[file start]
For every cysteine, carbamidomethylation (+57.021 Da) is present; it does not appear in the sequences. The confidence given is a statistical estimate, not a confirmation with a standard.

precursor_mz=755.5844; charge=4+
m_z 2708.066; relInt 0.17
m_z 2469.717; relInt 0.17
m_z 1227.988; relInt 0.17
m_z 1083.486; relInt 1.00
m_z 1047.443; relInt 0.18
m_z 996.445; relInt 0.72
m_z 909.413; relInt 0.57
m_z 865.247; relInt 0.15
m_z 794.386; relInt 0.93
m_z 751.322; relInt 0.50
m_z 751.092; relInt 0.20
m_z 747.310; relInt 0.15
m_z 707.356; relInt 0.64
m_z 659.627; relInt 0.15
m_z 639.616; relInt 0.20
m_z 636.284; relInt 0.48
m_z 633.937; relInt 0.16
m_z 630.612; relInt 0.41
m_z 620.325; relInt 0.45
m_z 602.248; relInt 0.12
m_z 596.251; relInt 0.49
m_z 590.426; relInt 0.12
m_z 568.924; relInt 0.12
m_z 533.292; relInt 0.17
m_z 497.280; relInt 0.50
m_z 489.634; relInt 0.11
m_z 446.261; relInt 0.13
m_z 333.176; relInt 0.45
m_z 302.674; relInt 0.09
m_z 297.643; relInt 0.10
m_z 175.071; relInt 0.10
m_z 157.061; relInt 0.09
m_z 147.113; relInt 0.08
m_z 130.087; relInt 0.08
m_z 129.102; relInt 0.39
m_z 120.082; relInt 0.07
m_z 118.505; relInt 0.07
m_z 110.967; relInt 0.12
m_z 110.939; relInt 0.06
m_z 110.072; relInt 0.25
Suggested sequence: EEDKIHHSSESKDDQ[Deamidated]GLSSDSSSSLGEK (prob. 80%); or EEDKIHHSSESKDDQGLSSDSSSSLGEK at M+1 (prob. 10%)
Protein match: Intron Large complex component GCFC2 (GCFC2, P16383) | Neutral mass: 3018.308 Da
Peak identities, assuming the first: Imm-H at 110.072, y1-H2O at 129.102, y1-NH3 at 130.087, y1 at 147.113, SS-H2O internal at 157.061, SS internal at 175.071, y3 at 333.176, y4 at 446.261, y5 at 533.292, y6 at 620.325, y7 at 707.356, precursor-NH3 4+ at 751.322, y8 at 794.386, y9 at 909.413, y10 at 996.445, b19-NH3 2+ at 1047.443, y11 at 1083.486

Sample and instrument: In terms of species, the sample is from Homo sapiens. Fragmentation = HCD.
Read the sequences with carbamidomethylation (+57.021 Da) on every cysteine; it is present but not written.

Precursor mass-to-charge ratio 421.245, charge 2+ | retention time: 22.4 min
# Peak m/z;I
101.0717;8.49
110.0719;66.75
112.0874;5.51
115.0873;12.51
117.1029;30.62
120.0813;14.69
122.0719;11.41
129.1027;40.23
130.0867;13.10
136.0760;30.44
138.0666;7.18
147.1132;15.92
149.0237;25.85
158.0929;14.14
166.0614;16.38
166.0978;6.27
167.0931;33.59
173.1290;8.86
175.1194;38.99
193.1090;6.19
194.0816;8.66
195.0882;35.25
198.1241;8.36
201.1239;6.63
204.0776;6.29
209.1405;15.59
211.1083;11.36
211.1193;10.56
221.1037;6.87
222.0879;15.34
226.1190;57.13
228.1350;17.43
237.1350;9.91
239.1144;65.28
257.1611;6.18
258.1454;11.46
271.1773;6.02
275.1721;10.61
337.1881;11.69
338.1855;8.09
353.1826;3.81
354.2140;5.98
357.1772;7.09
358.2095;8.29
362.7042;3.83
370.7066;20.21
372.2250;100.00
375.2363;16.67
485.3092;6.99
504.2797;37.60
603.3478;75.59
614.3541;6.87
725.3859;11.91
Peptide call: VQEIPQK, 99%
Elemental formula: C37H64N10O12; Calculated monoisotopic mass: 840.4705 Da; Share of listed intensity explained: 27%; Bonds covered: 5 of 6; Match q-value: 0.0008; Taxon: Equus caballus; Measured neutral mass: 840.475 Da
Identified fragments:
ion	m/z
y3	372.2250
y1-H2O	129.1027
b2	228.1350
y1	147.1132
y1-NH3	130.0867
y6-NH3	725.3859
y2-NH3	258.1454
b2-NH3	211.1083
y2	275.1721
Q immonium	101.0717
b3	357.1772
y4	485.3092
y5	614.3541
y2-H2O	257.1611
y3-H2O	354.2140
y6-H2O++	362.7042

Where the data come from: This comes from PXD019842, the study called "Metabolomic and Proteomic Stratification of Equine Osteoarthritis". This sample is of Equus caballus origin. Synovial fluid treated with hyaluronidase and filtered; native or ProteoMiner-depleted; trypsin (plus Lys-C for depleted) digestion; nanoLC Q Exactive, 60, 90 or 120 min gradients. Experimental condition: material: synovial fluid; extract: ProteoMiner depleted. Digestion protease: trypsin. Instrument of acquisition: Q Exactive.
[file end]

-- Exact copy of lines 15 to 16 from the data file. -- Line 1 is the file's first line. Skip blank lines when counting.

m_z 707.356; relInt 0.64
m_z 659.627; relInt 0.15